Abstract

A high efficiency spectrograph design for the EUV and soft x rays is presented. This grazing incidence system uses a plane surface reflection grating with rulings that are radial, like the spokes of a wheel. The grating is placed in a beam of light that is converging to a focus. The single reflection off the grating is in the conical diffraction mount ensuring maximum performance from the system. Aberrations and performance levels are discussed. The gratings can be manufactured with existing ruling engines. Sample applications to an x-ray monochromator and an EUV stellar spectrograph are discussed.

© 1983 Optical Society of America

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References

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1982 (5)

1981 (2)

1979 (2)

E. C. Bruner et al., Proc. Soc. Photo-Opt. Instrum. Eng. 184, 270 (1979).

P. Vincent, M. Neviere, D. Maystre, Appl. Opt. 18, 1780 (1979).
[CrossRef] [PubMed]

1978 (2)

1977 (1)

Barth, C. A.

Basri, G.

R. F. Malina, S. Bowyer, G. Basri, Astrophys. J. 262, 717 (1982).
[CrossRef]

Bowyer, S.

R. F. Malina, S. Bowyer, G. Basri, Astrophys. J. 262, 717 (1982).
[CrossRef]

Bruner, E. C.

E. C. Bruner et al., Proc. Soc. Photo-Opt. Instrum. Eng. 184, 270 (1979).

Caruso, A. J.

Cash, W.

Hunter, W. R.

Kohnert, R.

Lawrence, G. M.

Malina, R. F.

R. F. Malina, S. Bowyer, G. Basri, Astrophys. J. 262, 717 (1982).
[CrossRef]

Maystre, D.

McClintock, W.

W. McClintock, W. Cash, Proc. Soc. Photo-Opt. Instrum. Eng. 331, 321(1982).

McClintock, W. E.

Mount, G. H.

Neviere, M.

Steele, R. E.

Timothy, J. G.

Vincent, P.

Visser, H.

Werner, W.

Woodgate, B. E.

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Figures (9)

Fig. 1
Fig. 1

Side view of a converging beam reflected at grazing incidence off a plane grating shows that for the zero-order light the quantity L* sinγ is a constant equal to h, despite the variation in both L and γ.

Fig. 2
Fig. 2

Top view of a radial groove grating shows that the grooves converge to a hub which is off the edge of the grating.

Fig. 3
Fig. 3

Perspective view of a converging beam being diffracted by a radial groove grating. For good performance the zero-order focus is offset from the hub so that all rays satisfy the blaze constraint α = β.

Fig. 4
Fig. 4

Ray tracing of a radial groove spectrograph shows the layout of the focal plane. Wavelengths of light from 100 to 500 Å plus zero order demonstrate that the light falls on a semicircle.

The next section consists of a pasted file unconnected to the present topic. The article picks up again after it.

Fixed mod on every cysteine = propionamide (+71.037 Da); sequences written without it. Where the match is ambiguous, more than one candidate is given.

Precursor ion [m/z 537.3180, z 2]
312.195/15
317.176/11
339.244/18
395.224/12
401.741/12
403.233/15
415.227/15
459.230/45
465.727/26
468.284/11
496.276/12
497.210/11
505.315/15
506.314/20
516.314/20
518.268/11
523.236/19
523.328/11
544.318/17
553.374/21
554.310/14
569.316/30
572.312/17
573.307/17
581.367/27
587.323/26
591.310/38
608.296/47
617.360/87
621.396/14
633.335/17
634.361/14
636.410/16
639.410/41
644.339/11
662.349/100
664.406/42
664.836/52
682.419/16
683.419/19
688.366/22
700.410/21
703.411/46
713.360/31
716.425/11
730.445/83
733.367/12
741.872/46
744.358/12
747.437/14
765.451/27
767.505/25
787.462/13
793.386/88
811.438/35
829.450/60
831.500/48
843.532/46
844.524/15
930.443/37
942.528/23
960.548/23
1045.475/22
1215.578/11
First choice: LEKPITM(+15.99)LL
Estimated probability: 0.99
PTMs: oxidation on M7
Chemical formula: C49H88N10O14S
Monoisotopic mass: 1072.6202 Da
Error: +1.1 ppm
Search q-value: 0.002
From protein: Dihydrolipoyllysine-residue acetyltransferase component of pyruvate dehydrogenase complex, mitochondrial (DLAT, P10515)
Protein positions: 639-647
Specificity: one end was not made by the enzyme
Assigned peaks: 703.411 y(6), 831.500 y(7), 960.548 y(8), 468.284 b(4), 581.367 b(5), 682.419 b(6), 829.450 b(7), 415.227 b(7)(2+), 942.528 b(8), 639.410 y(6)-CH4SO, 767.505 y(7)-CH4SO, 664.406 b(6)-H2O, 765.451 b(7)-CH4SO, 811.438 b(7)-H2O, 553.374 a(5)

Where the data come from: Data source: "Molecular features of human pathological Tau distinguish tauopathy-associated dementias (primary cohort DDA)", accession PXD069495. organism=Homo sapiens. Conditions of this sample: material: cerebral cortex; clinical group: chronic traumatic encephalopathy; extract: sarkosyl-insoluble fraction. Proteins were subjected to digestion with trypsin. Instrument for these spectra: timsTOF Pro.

Fig. 5
Fig. 5

These ray traces are of pairs of wavelengths of light separated by one part in 500. Note the resolution is independent of wavelength, but as the wavelength grows so does the astigmatism.

Fig. 6
Fig. 6

This drawing demonstrates the geometric orientation of the optimal focal plane for the radial groove spectrograph. The center of curvature (C) is halfway between the grating (G) and the ruling hub (H). The zero-order light focuses at 0, and the first-order light at 1. Note that, if the detector is oriented perpendicular to the incoming light, the optimal focal plane displacement goes negative before going strongly positive.

Fig. 7
Fig. 7

Schematic of an x-ray spectrograph. The light enters the spectrograph through a slit and is focused by a grazing incidence ellipsoidal mirror. The light in the focused beam is intercepted by a radial groove grating which disperses the light.

Fig. 8
Fig. 8

Spectrograph of Fig. 7 can be turned into a monochromator by rotating the grating about the direction of its central groove. This has the effect of keeping the radius of the cone of diffraction the same but changing the wavelength of the light leaving the slit. This figure is a schematic of the focal plane: the ellipsoid focuses at EF, the plane of the grating surface is defined by the solid, horizontal line. The zero-order light is thus to be found at F1; an exit slit lies somewhere else on the circle. If the grating is rotated so its plane lies along the dashed line, the zero order will move to F2, and a different wavelength will enter the slit.

Fig. 9
Fig. 9

One application of the radial groove concept is in stellar EUV spectroscopy. The collimated light from a star enters a grazing incidence telescope and is focused. A radial groove grating intercepts the light and disperses it onto a microchannel plate detector. A zero-order monitor gives pointing information, and an ultrathin filter is used to decrease the Lyman-α nightglow background.

Equations (10)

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n λ = d sin γ ( sin α + sin β ) .
sin β = n λ d L h .
sin β = n λ h θ L R = n λ h θ 1 cos γ .
Q X = d x x D + z l 2 n λ θ ,
Q Z = d z z D x l 2 n λ θ ,
Q Y = 1 Q X 2 Q Y 2 ,
D = [ ( d x x ) 2 + d y 2 + ( d z z ) 2 ] 1 / 2 ,
l 2 = x 2 + z 2 .
x = d x + n λ θ [ 1 + 0 ( x 2 / z 2 ) ] ,
R = 8 f 2 ,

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